Elijah McClain, a 23-year-old massage therapist, had broken no law, carried no weapon and posed no threat. It is an unspeakable outrage that the police in Aurora, Colo., near Denver, stopped him last summer, manhandled him and ultimately caused or helped cause his death. The fact that those officers continue on the force — unprosecuted, unpunished and, to all appearances, unaccountable — is yet another symptom of the systemic sickness in American policing and justice.

Mr. McClain was a black man, slightly built, 5 foot 7 inches tall. His “crime” was to look and act unusual — he wore a mask, owing to a blood condition that made him prone to cold, and waved his arms as he walked down the street, on an errand to fetch iced tea for a family member.

“I have a right to stop you because you’re being suspicious,” said one of the officers. And then it all started — Mr. McClain’s indignant, panicked response and resistance; the officers’ hair-trigger reaction and use of force; their tackle that slammed him to the ground; the headlock that impeded blood to his brain; the shot of a sedative, ketamine, from paramedics, that left him limp; his cardiac arrest en route to the hospital; and, three days later, the decision to remove life support after he was declared brain-dead.

In the course of the encounter, which spun out of control in seconds, Mr. McClain sobbed and pleaded with the officers — “I’m just different,” he said. They weren’t interested; they didn’t listen.

Dave Young, the district attorney in Adams County, declined to bring charges against the police, concluding there was “no reasonable likelihood” that he could secure a conviction. Colorado Gov. Jared Polis (D) has now named the state’s attorney general as a special prosecutor to revisit the case and that decision.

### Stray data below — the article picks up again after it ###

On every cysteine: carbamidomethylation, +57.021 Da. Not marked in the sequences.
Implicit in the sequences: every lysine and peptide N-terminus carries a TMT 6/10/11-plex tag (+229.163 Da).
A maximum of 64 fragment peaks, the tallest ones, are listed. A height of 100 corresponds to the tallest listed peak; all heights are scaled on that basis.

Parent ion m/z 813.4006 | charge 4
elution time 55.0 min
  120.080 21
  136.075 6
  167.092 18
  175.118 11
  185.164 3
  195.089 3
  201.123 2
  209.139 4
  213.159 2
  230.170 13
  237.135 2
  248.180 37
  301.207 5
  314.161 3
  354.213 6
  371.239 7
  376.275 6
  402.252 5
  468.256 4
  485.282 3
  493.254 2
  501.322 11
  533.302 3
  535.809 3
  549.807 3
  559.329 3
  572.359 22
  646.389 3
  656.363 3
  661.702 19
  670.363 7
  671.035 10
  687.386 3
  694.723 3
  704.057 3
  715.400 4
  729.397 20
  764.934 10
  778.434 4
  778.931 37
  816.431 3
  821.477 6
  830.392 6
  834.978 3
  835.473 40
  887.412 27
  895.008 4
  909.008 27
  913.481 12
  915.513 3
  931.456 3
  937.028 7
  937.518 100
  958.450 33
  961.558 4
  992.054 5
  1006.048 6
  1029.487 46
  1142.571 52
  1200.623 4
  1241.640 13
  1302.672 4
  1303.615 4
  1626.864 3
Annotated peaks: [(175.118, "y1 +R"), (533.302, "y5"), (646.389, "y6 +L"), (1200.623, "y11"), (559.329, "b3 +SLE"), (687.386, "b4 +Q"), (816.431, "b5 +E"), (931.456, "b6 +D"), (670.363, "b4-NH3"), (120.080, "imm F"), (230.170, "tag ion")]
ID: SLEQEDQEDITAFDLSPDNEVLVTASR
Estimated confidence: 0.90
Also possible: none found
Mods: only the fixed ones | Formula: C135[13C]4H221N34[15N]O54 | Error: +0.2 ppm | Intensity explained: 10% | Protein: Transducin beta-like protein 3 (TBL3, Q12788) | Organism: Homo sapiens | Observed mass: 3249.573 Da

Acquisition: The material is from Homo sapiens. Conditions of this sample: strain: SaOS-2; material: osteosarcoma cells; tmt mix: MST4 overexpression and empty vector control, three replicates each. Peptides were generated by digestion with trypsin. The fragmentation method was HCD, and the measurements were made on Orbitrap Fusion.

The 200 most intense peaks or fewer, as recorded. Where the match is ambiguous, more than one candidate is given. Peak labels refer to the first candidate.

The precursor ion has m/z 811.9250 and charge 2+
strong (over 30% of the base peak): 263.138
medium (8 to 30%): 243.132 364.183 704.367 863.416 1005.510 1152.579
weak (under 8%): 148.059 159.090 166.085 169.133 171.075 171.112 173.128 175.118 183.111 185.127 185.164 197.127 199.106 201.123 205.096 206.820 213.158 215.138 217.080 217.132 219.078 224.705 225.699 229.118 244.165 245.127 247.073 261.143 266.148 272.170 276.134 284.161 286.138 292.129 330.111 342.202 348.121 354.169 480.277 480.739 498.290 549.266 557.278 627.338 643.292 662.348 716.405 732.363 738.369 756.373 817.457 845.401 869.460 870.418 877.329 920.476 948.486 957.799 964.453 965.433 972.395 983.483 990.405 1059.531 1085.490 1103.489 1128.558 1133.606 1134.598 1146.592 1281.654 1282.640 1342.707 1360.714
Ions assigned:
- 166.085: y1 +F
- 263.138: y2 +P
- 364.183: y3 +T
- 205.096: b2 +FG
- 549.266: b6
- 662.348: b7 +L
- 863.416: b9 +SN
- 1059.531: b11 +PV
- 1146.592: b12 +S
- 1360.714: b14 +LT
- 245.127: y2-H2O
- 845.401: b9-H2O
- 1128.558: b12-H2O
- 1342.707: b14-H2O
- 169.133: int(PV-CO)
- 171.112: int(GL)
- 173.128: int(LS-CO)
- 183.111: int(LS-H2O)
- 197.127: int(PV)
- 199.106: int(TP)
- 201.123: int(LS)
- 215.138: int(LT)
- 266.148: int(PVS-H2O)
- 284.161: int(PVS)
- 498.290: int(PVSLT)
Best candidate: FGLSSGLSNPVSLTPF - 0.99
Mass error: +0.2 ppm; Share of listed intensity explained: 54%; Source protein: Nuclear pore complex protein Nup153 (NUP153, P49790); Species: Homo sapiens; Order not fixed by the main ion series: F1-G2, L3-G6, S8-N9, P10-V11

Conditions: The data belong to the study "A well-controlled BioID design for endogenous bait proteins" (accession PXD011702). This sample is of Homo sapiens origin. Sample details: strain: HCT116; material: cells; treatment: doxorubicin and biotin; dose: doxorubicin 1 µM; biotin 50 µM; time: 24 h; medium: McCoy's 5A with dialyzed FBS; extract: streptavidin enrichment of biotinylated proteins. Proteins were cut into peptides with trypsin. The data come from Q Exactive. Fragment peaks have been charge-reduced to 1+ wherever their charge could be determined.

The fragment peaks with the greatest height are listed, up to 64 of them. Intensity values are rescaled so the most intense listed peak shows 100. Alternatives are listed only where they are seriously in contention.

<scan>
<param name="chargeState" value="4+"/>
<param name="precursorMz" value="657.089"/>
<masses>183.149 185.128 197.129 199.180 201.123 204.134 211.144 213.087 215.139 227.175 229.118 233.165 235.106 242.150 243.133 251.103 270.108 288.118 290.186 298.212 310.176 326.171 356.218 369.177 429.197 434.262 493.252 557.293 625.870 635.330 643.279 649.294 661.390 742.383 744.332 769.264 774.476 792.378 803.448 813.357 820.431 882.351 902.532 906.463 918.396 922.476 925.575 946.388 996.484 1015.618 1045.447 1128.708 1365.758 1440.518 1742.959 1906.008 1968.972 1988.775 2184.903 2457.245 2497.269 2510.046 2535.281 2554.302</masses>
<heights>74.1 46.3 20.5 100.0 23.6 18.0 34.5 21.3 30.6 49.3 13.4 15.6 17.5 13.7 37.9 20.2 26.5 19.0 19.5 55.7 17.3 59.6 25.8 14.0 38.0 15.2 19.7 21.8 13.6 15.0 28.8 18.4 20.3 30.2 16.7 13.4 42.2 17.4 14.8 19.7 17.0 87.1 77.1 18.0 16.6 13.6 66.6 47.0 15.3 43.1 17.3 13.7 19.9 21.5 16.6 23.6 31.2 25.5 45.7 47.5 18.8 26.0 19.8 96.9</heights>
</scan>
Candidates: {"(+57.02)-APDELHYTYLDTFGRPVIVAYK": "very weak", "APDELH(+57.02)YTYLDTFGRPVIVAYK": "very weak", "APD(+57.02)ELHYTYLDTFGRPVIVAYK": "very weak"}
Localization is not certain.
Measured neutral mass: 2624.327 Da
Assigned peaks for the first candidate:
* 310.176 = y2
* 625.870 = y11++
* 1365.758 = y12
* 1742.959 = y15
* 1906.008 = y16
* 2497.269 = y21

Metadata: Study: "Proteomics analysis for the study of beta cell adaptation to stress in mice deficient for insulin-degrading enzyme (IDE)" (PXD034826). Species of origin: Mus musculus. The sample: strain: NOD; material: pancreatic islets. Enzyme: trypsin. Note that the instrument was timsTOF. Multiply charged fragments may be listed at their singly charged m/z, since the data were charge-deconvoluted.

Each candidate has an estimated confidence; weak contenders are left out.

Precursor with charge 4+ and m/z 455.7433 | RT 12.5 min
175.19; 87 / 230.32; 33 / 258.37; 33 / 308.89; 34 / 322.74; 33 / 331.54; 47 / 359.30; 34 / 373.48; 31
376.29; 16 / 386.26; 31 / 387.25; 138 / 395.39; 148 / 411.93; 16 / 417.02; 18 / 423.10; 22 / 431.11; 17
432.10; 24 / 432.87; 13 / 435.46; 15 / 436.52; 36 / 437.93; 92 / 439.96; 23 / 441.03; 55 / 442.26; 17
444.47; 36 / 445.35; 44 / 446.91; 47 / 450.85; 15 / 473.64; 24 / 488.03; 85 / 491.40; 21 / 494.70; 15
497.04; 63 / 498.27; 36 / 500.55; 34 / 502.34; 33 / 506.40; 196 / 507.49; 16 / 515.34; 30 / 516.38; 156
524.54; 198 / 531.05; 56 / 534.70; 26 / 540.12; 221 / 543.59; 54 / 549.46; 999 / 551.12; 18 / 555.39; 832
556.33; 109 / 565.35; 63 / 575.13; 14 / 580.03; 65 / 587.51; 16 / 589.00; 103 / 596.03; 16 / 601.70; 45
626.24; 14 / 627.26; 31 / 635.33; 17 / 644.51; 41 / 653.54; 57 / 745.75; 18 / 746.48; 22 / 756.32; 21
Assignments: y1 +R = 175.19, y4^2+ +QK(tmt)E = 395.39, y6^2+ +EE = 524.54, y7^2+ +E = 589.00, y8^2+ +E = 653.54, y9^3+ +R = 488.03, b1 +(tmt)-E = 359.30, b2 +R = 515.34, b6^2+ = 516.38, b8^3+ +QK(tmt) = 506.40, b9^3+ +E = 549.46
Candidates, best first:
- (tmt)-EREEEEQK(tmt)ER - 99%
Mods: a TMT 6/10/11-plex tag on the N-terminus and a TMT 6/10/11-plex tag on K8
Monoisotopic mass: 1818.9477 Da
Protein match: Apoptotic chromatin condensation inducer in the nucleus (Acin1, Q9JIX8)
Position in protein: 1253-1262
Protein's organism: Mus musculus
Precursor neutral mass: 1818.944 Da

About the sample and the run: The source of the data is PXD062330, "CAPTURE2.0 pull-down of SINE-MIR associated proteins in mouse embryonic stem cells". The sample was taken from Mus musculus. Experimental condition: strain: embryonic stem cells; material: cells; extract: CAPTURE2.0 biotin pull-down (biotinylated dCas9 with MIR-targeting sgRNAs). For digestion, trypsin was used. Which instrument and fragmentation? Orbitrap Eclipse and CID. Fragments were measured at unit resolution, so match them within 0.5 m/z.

The attorney general, Phil Weiser, should focus on several disturbing questions. Why were Aurora police still allowed to place Mr. McClain in a chokehold — a policy they have since rescinded — when many departments elsewhere have prohibited that practice? Why did paramedics inject Mr. McClain with 500 milligrams of ketamine, known popularly as “Special K,” an anesthetic sometimes considered a date-rape drug because of its ability to incapacitate subjects and leave them in a dreamlike state? Was that in any way a justified intervention in the case of a man who was walking down the street, minding his own business, when police showed up? What is the mortality rate in unwilling subjects to whom ketamine is administered?

Finally, what sort of training do police undergo that would lead them to escalate so quickly what should have been an inconsequential encounter — and, in a city and surrounding county that are overwhelmingly white, does that training include instruction on implicit racial bias?

The niceties in the Adams County coroner’s report — which left Mr. McClain’s exact cause of death undetermined, but mentioned his physical exertion as a likely contributing factor — did more to obscure than enlighten. The basic fact is that Mr. McClain did not deserve to die and would not have, if police had exercised their job with competency and compassion.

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